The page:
At that time, Manchurians had already controlled the majority of the empire. Missionaries operating on the conquered territories had nothing left to do but to surrender to the new authorities and request from them permission to stay at the missionary agencies and continue their activities there. Surprisingly, they were granted permission because of the Manchurians’ interest in their knowledge of natural sciences and the outcomes of astronomical observations which had been conducted by the Jesuits in Beijing for some time already. Johann Adam Schall von Bell SJ (Tāng Ruòwàng汤若望) was even appointed the director of astronomical observatory by the emperor. The missionaries collaborated among themselves, and Emperor Shùn Zhì (顺治 1644-1661) decided to meet Smogulecki as well, who had already enjoyed a great respect in Nanking. In 1653, he came to Beijing at the Emperor’s bidding[27]. He, too, was offered an accommodation in the capital city, which was another proposal to stay at court in Smogulecki’s life. As Schall and Rougemont report, the Polish missionary requested permission to leave for Manchuria[28]. He eventually received a praiseful and respectful letter of safe conduct (litterae patentes) which allowed him free travel throughout the empire and receive assistance from officials in all provinces.
The route of his travels in the following two years is not known precisely. There is no information on his stay in Manchuria. Smogulecki probably travelled alone and tried to get to Yunnan as well, but war was still waged in that region. In 1655 he stayed in Guangdong where he met fathers M. de Maya and J. Brando who were just to become representatives in Hainan. Making use of his contacts he solicited recommendation letters for the missionaries from the province governor to officials in Hainan, and accompanied them to assist them further. We know the exact date of their arrival at the island – 22nd of June 1656. For a few months they were arranging a new agency in Ding’an 定安 established by father Bento di Mattos[29]卜弥格1612-1659), worked in 1647 when collecting materials for his Flora sinensis and from where he was forced to flee from Manchurians.. It was where the most famous Polish missionary, Michał Boym SJ (Bǔ Mígé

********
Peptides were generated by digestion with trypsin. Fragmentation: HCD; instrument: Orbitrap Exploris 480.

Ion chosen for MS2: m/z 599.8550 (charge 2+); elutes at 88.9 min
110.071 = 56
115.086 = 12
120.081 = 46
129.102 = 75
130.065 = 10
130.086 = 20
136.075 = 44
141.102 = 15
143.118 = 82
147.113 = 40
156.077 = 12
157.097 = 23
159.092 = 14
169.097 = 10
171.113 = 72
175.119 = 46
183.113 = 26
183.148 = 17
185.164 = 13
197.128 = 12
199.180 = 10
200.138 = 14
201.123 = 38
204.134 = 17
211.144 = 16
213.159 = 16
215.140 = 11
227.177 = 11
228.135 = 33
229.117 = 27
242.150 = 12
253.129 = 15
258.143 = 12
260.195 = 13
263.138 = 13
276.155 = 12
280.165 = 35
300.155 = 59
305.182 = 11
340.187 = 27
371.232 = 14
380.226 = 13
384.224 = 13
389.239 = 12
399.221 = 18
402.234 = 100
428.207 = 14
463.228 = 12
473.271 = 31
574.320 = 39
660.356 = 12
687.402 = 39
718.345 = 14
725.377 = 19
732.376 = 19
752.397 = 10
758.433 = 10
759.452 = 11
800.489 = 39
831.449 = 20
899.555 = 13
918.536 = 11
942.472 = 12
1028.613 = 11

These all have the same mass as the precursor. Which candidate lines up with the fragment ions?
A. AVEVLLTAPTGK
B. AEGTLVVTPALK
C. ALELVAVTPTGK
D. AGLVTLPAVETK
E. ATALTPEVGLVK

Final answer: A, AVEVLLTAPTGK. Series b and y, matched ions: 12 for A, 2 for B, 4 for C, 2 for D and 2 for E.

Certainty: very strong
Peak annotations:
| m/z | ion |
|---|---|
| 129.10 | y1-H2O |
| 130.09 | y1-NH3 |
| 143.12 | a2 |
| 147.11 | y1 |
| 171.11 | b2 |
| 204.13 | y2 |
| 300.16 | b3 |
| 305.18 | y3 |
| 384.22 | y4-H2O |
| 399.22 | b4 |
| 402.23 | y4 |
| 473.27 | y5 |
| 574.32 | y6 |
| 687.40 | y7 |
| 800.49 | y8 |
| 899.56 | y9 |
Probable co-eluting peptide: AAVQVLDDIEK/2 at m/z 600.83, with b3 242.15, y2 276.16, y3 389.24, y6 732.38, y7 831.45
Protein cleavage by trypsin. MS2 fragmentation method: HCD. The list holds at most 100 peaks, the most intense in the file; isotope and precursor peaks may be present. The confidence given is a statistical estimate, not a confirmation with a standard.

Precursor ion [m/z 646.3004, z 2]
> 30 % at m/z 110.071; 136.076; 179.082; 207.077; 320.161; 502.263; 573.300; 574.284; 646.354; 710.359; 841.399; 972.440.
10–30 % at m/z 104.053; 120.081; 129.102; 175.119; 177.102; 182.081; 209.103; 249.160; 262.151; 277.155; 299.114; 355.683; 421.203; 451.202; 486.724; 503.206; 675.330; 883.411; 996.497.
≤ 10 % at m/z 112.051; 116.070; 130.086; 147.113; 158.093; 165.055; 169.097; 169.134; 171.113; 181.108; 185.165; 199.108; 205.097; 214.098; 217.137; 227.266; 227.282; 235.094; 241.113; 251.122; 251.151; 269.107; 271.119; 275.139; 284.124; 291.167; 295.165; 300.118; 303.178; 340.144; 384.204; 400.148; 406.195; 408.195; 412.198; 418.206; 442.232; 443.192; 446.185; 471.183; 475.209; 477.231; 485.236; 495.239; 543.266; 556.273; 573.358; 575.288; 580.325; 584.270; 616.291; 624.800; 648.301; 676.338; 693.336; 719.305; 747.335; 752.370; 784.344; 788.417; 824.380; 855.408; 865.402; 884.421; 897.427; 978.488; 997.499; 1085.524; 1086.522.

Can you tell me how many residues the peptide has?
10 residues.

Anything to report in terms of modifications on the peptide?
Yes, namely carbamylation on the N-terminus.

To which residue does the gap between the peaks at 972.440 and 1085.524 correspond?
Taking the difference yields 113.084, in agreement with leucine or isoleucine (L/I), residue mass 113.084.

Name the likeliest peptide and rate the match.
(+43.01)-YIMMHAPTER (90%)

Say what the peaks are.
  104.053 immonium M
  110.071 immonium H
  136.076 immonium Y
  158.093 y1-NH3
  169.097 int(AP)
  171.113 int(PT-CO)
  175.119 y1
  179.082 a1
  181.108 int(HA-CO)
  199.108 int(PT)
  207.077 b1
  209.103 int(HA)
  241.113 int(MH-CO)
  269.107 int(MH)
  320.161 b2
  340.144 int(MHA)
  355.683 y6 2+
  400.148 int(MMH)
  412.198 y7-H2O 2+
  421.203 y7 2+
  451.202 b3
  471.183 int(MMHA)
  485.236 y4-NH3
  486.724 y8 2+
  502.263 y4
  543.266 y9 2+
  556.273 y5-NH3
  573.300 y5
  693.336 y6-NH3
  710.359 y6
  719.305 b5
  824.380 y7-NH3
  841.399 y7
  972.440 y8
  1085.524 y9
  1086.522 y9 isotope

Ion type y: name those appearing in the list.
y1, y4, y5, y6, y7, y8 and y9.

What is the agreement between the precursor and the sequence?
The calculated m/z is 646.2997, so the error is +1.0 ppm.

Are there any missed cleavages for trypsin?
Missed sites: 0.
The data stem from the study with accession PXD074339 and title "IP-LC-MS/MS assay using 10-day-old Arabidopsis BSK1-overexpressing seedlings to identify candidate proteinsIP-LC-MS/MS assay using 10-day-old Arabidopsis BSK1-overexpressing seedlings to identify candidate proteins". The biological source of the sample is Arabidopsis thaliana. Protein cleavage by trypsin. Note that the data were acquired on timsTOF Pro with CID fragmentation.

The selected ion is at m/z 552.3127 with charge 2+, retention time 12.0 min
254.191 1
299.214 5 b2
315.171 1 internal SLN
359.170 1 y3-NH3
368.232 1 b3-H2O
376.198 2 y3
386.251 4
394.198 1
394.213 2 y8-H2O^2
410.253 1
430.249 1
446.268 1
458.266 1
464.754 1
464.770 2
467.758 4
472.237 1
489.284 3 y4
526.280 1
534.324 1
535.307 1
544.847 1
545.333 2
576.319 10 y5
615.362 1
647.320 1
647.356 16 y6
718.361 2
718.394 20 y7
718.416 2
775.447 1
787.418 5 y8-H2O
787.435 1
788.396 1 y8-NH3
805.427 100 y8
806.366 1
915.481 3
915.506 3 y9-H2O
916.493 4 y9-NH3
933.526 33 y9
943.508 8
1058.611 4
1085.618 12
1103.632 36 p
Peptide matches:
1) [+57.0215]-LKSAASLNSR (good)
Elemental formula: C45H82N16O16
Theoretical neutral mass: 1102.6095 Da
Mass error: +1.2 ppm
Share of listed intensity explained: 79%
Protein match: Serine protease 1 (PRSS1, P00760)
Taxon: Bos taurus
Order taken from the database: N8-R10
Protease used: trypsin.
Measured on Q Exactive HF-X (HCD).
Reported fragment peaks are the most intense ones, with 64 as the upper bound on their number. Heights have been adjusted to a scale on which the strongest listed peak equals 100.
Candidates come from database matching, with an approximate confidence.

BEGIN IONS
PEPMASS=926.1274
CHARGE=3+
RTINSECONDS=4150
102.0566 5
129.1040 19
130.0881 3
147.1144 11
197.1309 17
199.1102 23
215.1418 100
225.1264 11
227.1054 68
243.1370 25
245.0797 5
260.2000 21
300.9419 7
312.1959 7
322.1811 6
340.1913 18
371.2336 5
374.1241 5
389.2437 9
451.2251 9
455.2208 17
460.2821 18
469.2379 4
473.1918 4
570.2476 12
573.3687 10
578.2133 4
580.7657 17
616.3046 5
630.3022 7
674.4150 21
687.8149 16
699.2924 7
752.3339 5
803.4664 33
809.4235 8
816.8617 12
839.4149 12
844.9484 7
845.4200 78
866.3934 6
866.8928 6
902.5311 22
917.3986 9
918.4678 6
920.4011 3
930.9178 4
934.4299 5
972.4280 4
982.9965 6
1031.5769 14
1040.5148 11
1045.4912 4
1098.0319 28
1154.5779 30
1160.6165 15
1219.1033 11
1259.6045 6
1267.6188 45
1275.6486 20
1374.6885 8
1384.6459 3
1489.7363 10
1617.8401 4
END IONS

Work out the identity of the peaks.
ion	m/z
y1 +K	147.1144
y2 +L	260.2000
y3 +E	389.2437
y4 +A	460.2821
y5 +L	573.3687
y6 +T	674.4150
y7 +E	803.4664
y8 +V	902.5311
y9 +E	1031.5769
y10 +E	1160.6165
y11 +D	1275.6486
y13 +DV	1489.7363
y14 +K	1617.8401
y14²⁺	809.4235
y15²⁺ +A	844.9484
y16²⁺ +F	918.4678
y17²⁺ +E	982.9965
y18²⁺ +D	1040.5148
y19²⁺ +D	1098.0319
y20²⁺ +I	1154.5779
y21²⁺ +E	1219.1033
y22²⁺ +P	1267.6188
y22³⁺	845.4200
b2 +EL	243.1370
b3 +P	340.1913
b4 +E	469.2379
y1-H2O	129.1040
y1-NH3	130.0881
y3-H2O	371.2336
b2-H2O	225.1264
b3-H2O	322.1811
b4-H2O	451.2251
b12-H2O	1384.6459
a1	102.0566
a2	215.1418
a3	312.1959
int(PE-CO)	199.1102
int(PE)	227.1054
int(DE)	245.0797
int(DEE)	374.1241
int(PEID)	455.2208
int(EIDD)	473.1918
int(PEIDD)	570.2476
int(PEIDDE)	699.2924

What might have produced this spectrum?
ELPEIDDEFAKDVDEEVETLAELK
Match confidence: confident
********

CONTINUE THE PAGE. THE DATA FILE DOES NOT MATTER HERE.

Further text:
Jean-Nicolas Smogulecki died suddenly on 17th of September 1656, when he stopped at his Chinese friend’s house in Zhaoqing 肇庆 on his way to Canton. It was reported with much regret by father de Maya in his letter to the Superior General, written nearly two months later. Jesuit documents mention also another date of death, but considering the testimony of Smogulecki’s close co-worker, it does not seem probable.
 
5.      Smogulecki’s contribution to the Chinese knowledge in mathematics and astronomy
 
The mathematical and astronomical knowledge that Smogulecki managed to pass on to his students during his stay in Nanking was recorded by Xuē Fèngzuò and published in 1653 under the title of Tiān bù zhēn yuán 天步真原 (True Course of Celestial Motions). Xuē, who was Smogulecki’s most eminent student, Yí Fǔ 仪甫, háo Jì Zhāi寄斋, came from Shandong, district of Yìdū益都, town of Jīnlǐngzhèn 金岭镇 (contemporary Zībó 淄博). When he was young, he learned traditional Chinese astronomy from Wèi Wénkuí魏文魁. Xuē wrote: "I came to Nanking; this was twenty years later; and was further able to study trigonometry and also logarithms with Nikolaus." And elsewhere: "In 1653 I wrote Tiān bù zhēn yuán according to what I had learned from Smogulecki, amending his methods in many respects and giving them definitive treatment for the first time." (Sivin 1973). The imperial catalogue Siku quanshu 四库全书of 1782 regards Smogulecki as follows: “He liked discussing mathematics (suanshu) with scholars and did not enroll them into the Society of Jesus. In his teachings, he was styled “Sincere Gentleman” (Dushi junzi).”[30] (Jami 2004:90).